Some Sing, Some Cry

Some Sing, Some Cry is a sweeping family saga that spans seven generations of the Mayfield family. It begins with Ma Bette, the Mayfield matriarch, and her granddaughter Eudora as they leave Sweet Tamarind, the planation where they’ve spent their entire lives, and head to Charleston to begin their lives anew. In the generations that follow, many of the Mayfield women spread out to New York and even cities in Europe as they follow their dreams .

The characters that sisters/co-authors Ntozake Shange and Ifa Bayeza created are all strong women who endure hardships and sacrifice all that they have in order to succeed, or at least help their children succeed.

The prose is rhapsodic from the outset; music is not only plays a part of each of the characters’ lives, but is infused in the composition of the sentences as well. Take, for instance, this excerpt describing African American soldiers doing the grunt work assigned to them upon landing in France during World War I:

They unloaded five thousand tons a day in twenty-four-hour shifts…Together, the men sounded one note that was simultaneously a chord, in harmonies so close they were dissonant though whole, broken buy holding as one great rolling arc of power—the baritone voices of a hundred men, a palimpsest. Might was subverted into song. Like saints cloaking the aura of orishas, the words spoke another language in the tones. Locking in the harmonies and rhythms, the hammer of Ogun cracked, driving them onward.

At times, though, the prose can become a bit grating. Shange’s and Bayeza’s background as playwrights is telling, as the prose sometimes crosses the line from third-person narrative to almost-soliloquy. The first chapter, especially, has a tendency to do this, and the effect is a bit jarring.

The time transitions between generations also feel disjointed and leave much to be desired. The authors do an excellent job of building suspense, and many of these characters’ stories could become novels in their own right. However, the endings of several of the chapters are aggravatingly choppy; one minute you’re reading something intense, and the next minute you’re reading a few hastily written paragraphs that cover a large span of years–sometimes even decades–of a character’s life.

The last chapter also feels like an afterthought. Several of the characters are given at least a hundred pages for character development. The last chapter, the “coda,” is only about six pages long, and nothing from it is particularly memorable.

That said, the strengths of the book far outweigh its faults. The authors’ ability to believably incorporate some of the less-remembered events from African American history is admirable. In 1939, for example, the Daughters of the American Revolution refused to allow Marian Anderson to perform in Constitution Hall before an integrated audience; with the assistance of President Franklin D. Roosevelt and First Lady Eleanor Roosevelt, Anderson was able to perform before tens of thousands of people on the steps of the Lincoln Memorial. At one point in the novel, several of the characters travel to see Anderson’s historic performance. Numerous other historic events and African American cultural movements are subtly incorporated into the novel.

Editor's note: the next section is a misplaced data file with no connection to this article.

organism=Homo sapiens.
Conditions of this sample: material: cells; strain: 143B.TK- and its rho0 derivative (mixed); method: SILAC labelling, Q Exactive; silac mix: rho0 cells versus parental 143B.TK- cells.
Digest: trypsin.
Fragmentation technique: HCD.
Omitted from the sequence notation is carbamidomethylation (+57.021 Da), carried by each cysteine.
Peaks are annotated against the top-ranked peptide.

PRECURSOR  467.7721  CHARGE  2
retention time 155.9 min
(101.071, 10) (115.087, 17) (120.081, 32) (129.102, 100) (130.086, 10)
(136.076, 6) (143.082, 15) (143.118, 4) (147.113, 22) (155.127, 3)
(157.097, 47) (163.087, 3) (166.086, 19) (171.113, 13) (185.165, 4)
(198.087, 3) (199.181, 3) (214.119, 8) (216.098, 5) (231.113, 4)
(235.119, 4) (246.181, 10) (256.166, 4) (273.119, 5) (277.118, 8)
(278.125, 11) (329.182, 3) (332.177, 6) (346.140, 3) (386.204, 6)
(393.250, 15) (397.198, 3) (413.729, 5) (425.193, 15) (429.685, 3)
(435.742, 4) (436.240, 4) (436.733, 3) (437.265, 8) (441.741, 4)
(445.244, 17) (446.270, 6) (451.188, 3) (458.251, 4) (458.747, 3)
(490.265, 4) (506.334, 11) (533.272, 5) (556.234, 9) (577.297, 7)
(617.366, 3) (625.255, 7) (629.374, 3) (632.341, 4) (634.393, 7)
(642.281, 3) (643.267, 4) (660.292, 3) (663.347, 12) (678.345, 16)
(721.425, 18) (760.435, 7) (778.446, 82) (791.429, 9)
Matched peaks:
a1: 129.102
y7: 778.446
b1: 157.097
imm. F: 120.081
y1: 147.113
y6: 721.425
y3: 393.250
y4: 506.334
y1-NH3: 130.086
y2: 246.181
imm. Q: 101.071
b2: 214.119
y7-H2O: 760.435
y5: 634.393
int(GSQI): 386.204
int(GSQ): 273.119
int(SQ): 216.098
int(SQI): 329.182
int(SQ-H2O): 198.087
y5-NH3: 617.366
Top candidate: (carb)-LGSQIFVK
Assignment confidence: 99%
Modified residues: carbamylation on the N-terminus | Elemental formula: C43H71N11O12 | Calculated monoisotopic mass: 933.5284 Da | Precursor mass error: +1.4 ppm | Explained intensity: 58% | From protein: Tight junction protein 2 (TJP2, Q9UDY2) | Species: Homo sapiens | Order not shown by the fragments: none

The hardships that single women in New York City faced and the standards they were held to were also acknowledged:

The YWCA wouldn’t accept women with children…The home for unwed mothers didn’t approve of Lizzie’s choice of work. Such carryin’-on, they said, set a bad example for the other girls. The house matron at the Urban League expected her to be in by ten. “How’s a woman spozed to work!”

One aspect of the book that some may find off-putting was the way the dialect was written: the spellings changed constantly. Shange and Bayeza address this at the end of the novel, stating that they decided against standardizing the dialect because it would, “suggest the fluidity of language [the characters] lived in as they made their way from enslavement to liberty and from the countryside to the city…we say no reason to force a linguistic uniformity onto this family story.” This might slow the reader down at first, but overall effect adds to the way the prose flows.

I also appreciated the fact that even though most of the main protagonists experienced extreme hardships caused by poverty, racism, and sexual assault, they were not all sympathetic characters. Given some of the stuggles the characters faced, it would have been very easy for Shange and Bayeza to paint them solely as victims rather than nuanced characters with faults of their own.

Some Sing, Some Cry is far from perfect. It’s lyricism is frequently cut off by hasty transitions, and the plot development is at times hit-or-miss. Still, Ntozake Shange and Ifa Bayeza have crafted a compelling novel that is well worth the read.


Melissa reads a lot and is obsessed with Dexter and Mad Men. She talks nothing but books at The Feminist Texican [Reads].
  • Paul

    Very well crafted review. Sounds as if it’d be an intriguing read. Is there an audience for this work beyond Black women?

    • What do you mean? Do only black women read books that happen to have black women as main characters?

      • right? sheesh.